<Site resource={data} />
    </>
  );
}

To improve the user experience, new APIs are added to set the order of loading individual components and how they are loaded.

Turning Concurrent mode on

To turn Concurrent mode on in the app, the API changes when React is initialized into a DOM element. Using API createRoot you can simply turn on Concurrent mode. As Concurrent mode has semantic changes, API createBlockingRoot has also been added to serve as an intermediate step in converting a complex application to Concurrent mode.

In news app can be used:

ReactDOM.createRoot(rootNode).render(<App />);

instead of

ReactDOM.render(<App />, rootNode)

Suspense API

Suspense

The first API you use to optimize data retrieval is Suspense. The Suspense will wait to render the component to retrieve the data. In the meantime, it will display a fallback. Fallback can be anything renderable, i.e. string, number or component. Fallback is sent as prop fallback u Suspense.

<Suspense fallback="Loading..">
	<Content />
</Suspense>

SuspenseList

SuspenseList is a warpper component that acts as a control center. So it controls what subcomponent Suspense is rendered in what order. Without using SuspenseList, individual Suspense renders themselves independent of the others and their order in the JSX.

SuspenseList has two props. The first is revealOrder, which determines in what order the Suspense is rendered. It can render from the start (forwards), from the end (backwards) or all at once (together). The second is tail, by which we tell how to display fallbacks in individual Suspenses. Default SuspenseList displays all fallbacks. S tail=collapsed will show only another fallback in order. S tail=hidden shows no fallback. The SuspenseList works with only one Suspense nested, but there's no problem using the nested SuspenseList in itself.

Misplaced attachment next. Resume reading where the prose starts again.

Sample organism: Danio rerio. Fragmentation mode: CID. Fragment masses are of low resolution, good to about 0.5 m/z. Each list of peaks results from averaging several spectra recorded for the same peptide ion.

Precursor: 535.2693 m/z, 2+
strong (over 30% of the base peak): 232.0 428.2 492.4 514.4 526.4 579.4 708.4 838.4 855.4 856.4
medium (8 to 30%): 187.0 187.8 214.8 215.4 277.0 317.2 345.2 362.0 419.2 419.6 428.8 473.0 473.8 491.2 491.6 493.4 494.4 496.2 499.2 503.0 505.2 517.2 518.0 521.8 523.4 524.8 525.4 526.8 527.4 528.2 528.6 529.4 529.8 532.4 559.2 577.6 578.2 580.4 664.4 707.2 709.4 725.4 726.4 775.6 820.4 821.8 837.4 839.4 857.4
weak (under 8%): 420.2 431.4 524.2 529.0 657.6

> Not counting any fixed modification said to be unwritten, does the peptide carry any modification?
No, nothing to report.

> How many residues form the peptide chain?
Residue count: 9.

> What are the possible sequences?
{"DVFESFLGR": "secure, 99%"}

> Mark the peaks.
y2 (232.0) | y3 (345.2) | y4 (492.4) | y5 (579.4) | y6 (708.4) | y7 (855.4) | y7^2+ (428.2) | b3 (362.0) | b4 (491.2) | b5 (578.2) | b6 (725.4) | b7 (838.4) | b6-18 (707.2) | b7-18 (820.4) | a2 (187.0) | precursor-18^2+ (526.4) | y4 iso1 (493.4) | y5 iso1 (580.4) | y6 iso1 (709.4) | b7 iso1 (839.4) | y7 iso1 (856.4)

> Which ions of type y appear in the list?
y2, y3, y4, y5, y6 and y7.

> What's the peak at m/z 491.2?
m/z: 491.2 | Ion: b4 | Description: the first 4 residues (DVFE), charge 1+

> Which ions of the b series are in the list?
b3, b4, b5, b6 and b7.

<SuspenseList revealOrder="forwards">
	<Suspense fallback="loading">
		<Content />
	</Suspense>
	<Suspense fallback="loading">
		<SideBar />
	</Suspense>
</SuspenseList>

Demo

For the demo on the API suspension, I've chosen Twitter. Loading states and loaded content are gradually drawn when the browser version is loaded. I have no idea if Twitter wants to do something about it or I'm missing something, but it doesn't suit me personally. So I would like to create an app similar to the (structure) of Twitter. Since Twitter does not allow requests to their API directly from the front-end, I chose newsapi.org as a data source. If you want to try a demo, get a free key on their site. The app is created using create-react-app.

In animation, you see the gradual loading of individual parts and their resize after everything has been loaded. Now, look how the demo app with Suspense is loaded.

We can see that the content appears at once after all the data is loaded. It's more user-friendly. How to accomplish that? I created 4 blocks. The first is the application as such, which is responsible for the layout of individual subcomponents. The app already contains a static left column. Afterwards I've added 3 components:

  • Feed
  • TrendsForYour
  • WhoToFollow

These components copy content on Twitter. Each of these three components fetches data from the API. Each fetch is packed with a wrapPromise that starts downloading data before the first rendering.

// wrapPromise.js
export function wrapPromise(promise) {
    let status = 'pending';
    let result;
    let suspender = promise()
        .then((response) => {
            status = 'success';
            result = response;
        })
        .catch((error) => {
            status = 'error';
            result = error;
        })

    return {
        read() {